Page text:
When thinking about animals which use the marine environment, birds might not be the first to come to mind. However, the UK is responsible for globally important numbers of birds which use our shores and seas in some way. In this three part series, I’ll be journeying from our coastlines, into territorial waters, and finally beyond to the high seas, to show how birds rely on these environments, as well as the threats they face. This time, I’ll be looking into the species which live along our shores. With over 31,000 kilometres of coastline, there is plenty of habitat available for our coastal birds, and they are alive with activity all year round.

Seabird Cities

The coastlines of the UK are the perfect home for seabirds, where they jostle for space amongst our rugged cliffs and islands every spring and summer. These seabird cities are some of our most spectacular natural wonders, with places like the Farne Islands, Skomer Island, or the Isle of May being hugely popular wildlife attractions. It’s not hard to see why, as we are graced with a great variety of seabird species, some of which breed here in internationally important numbers. For example, the UK hosts 90% of the world’s population of Manx shearwater, a secretive seabird which returns to its underground burrows at night and migrates to South America and back each year. A few of the other species which breed here include the clownish Atlantic puffin, prehistoric looking European shags which sport iridescent plumage and snazzy head crests in the breeding season, dapper black and white razorbills, European storm-petrels which dance across the waves in stormy weather, and the bruisers of the skies, the great skuas. Seabirds in the UK are largely protected at their colonies, with many of our most important sites being free from human disturbance and free of invasive predators which can decimate their populations. However, this does not mean they are not threatened, with many of our seabird species in decline as a result of climate change and overfishing in our waters, issues I will delve into deeper next time.

In recent decades some of our seabird species, such as the herring gull and the kittiwake, have increasingly begun to nest in our cities, swapping the rocky cliffs for concrete ones. These are in fact two species which are declining alarmingly, both being Red listed in the UK as species of the highest conservation priority. Gulls receive a lot of bad press, which is often just scaremongering to grab attention, and we need to learn to be able to live amongst them.

Beach Nesters

Whilst many of us are aware of our seabird cities and the birds which breed there, there are a number of bird species which nest on our beaches, where they regularly come into close contact with humans. Species such as ringed plovers, oystercatchers, and little terns make small scrapes in sand or gravel, where they lay their eggs. These can often be very hard to see, and so it is important to take great care when walking on the beach. Beach nesting birds are also very vulnerable to disturbance, using precious energy trying to fend of threats. Dogs off their leads are one of the major sources of disturbance, so by placing dogs on leads where birds are nesting, you can do a great deal to give these birds a helping hand.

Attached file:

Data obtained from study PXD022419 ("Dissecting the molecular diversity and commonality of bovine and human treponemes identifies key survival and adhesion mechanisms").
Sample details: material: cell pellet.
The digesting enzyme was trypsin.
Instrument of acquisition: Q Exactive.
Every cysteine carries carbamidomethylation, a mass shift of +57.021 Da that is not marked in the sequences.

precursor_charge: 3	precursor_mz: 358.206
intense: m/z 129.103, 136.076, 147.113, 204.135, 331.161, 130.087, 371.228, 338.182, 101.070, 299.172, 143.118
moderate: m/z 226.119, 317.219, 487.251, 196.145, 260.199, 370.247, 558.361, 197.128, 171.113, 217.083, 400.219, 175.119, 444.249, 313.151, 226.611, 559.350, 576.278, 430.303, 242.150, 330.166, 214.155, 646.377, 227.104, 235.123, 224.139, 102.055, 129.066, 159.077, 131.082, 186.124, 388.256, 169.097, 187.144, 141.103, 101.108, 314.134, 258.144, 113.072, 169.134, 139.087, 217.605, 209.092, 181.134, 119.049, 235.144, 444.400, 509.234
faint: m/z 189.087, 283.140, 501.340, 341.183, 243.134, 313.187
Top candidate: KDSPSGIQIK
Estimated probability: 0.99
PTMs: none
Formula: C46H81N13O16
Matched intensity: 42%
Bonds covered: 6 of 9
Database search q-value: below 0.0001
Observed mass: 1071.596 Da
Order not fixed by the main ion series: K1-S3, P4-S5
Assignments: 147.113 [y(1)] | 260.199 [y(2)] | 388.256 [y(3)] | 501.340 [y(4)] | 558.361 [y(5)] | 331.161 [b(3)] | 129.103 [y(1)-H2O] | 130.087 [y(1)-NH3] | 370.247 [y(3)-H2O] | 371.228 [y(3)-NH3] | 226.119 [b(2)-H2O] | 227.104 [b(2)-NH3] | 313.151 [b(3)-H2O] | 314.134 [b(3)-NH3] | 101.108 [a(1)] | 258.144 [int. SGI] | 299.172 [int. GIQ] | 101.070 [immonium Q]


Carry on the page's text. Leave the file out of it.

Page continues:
There are a number of sites around the UK where beach nesting birds receive 24hr protection during the breeding season in order to ensure them the best chance of success, with dedicated wardens educating the public to decrease disturbance and to ward off predators such as foxes, badgers or domestic cats. Some threats are harder to deal with however, with climate change leading to rising sea levels and increased stormy weather, threatening to wash these beach colonies away.

Wintering Birds

The seabird cities and other coastal breeding sites go quiet at the end of the summer, with many birds heading out to sea or migrating to other shores to wait out the winter. Our coastlines now become important for a different reason, with hundreds of thousands of birds using our shores during these months as stopping off points on their migrations, using our coastal salt marshes and intertidal landscapes of sand and mud as feeding stations to refuel before continuing on their journeys. Many of them decide to stay for the whole winter, with birds from the Arctic and Scandinavia joining our resident birds which migrate to the coast from their inland breeding sites. One of our most important wintering sites, the Wash estuary in East Anglia, hosts up to 400,000 of these birds in the winter, and is internationally important for species such as curlew, redshank, knot and dunlin. Human development is threatening some of these crucial coastal areas, which can also provide natural defences for flooding caused by climate change.

As you may now be aware, the extensive UK coastline is home to a huge number of bird species which use our shores in many different ways. Next time I’ll be looking at how the fate of many of these birds is tied directly to the health of our territorial waters, where they are facing numerous threats. 
Nature's Good News